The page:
Design

At Home with Art: The Work of Cristiana Mascarenhas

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We are exposed to so much art today, perhaps more now than ever before, from the many galleries, to the auction houses, to the ever-growing number of art fairs. But what do we do with all this art that inspires us?New York City–based architect Cristiana Mascarenhas has established herself as a designer with a special talent for doing just that: to find a home for art in homes. With projects all over the world, from Miami to Rio de Janeiro, Mascarenhas has developed (through her Upper East Side office, In Plus) a special sensibility for integrating art into her designs, and thus into the everyday life of her clients.

In the dining room of 15 Central Park West, Cristiana Mascarenhas placed a sculpture by Márcia Grostein, part of the Cadeiras series, in the center of the shelf. All photography courtesy of Cristiana Mascarenhas/In Plus.

Born and raised in Brazil, Mascarenhas approaches each project in a very personal way—developing a close relationship with her clients, which then provides her with useful insight on what art to choose and bring into their homes. An avid art aficionado, she has a keen interest in all aspects of the art world, be it the work of an established artist like Robert Kelly or Marcia Grostein, or an up-and-coming artist, such as Manuel Esnoz. We recently had a chance to chat with Mascarenhas about the role art plays in her designs and the interesting process of collaborating with collectors.

In an apartment on 65th Street in Manhattan are a chair by Vladimir Kaganin in the foreground, lighting by Olafur Eliasson, and a series by Kara Walker above the sofa to the right.

Paul Clemence/Modern Magazine: Has art always been a part of your projects?

Cristiana Mascarenhas: I have always liked art. And at one point early on I had a client that was a serious collector and I learned a lot about art from him. I think art is something that the more you get involved with, the more addictive it is. And then it becomes hard to just buy a commercial wall piece when you know that if you look, you can find [more unique] art at the same price equivalent.

MM: How do you go about selecting works of art?

Small red sculpture by Franz Weissman, and a painting by Alexander Calder, at the West 56th apartment designed by Mascarenhas.

CM: It’s filtered through my taste, but it has to align with the clients’ wishes and sensibilities. They [clients] are all different: some more inclined to abstraction, others to figurative. I select work from the input I get and then propose something I feel would be in tune with that and the scheme I designed.

MM: And how do you balance your perspective and opinion with the client’s taste?

CM: If they are new to this world of art, they usually trust my guidance—just as they do with my designs. When the client is a collector with experience, the relationship is a bit different since they already have a sense of what appeals to them and what they are interested in.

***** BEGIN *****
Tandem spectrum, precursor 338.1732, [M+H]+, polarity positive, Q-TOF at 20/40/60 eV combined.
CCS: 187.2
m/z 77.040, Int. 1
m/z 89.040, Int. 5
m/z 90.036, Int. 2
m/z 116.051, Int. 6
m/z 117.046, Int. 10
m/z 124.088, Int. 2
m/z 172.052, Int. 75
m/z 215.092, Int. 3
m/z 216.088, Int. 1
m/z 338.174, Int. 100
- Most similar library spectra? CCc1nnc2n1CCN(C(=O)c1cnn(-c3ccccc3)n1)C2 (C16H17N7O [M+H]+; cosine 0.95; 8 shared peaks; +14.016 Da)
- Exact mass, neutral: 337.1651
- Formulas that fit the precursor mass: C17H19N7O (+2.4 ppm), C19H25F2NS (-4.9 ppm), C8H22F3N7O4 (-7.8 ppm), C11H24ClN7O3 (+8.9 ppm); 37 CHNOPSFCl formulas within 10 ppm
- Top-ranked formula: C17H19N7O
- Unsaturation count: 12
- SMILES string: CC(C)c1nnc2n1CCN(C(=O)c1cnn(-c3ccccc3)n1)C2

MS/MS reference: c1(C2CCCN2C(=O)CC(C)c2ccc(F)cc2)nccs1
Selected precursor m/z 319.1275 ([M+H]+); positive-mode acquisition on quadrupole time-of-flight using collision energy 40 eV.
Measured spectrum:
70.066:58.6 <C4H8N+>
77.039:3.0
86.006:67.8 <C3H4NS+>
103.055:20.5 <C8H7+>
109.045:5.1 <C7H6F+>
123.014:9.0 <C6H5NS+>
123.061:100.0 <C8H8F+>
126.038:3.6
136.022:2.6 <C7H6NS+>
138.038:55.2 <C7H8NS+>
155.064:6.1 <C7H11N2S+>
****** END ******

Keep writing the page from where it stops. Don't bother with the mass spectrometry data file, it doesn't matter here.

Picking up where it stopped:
MM: And when the client does not like a proposed piece?

CM: They are very vocal about it, and they should be, after all they will have to live with the piece. They have to be happy being next to it.

Above the bed, art work by Dario Escobar, at West 56th Street apartment.

MM: So how does it work when the client is already a collector?

CM: When there’s already a collection, I work with it in mind. For example, when I recently walked into the condo of a new client here in Manhattan, I came across a great collection. Finding the best placement for the art was critical to this project.

MM: Could you give me a specific example of how that worked?

CM: In this case, the clients had a beautiful five-piece Kara Walker set, an important work, which was hanging in the TV room. And right away I knew that piece needed a more prominent place, and so when designing the main living room, it was one of the central elements to be considered.

Yellow table by the designer and a self-portrait by Santiago Ydanez at Galerie 57th Street.

MM: So in this scenario, when there is an existing collection, do the pieces influence the selection of furniture and other design elements?

CM: Yes, all has to go with the flow. If there’s already an art collection you have to be careful with the use of color—avoid bright, bold colors that might not play well with the pieces, and compete with the color in the art. What should show is the art.

MM: Where do you find the art for your projects?

CM: From many places, depending on the project. Some of my Brazilian clients in New York want Brazilian art so I bring some of the art from Brazil. I also work with art consultant Fabricio Marcolini—I tell him what I am looking for—the mood and the size of the space—and he offers me ideas. And then here in New York we have so many galleries, so many resources. The client’s budget usually informs where I should search.

Untitled, 2006, painting by Horacio Sapere in a Bal Harbour apartment Mascarenhas designed in Miami.

MM: What is the biggest challenge in placing art in a project?

CM: More often than not, it is actually making sure that the right piece for the space also fits within the client’s budget.

MM: Why is art important in a project?

CM: Art brings life to a project; it brings life to a home.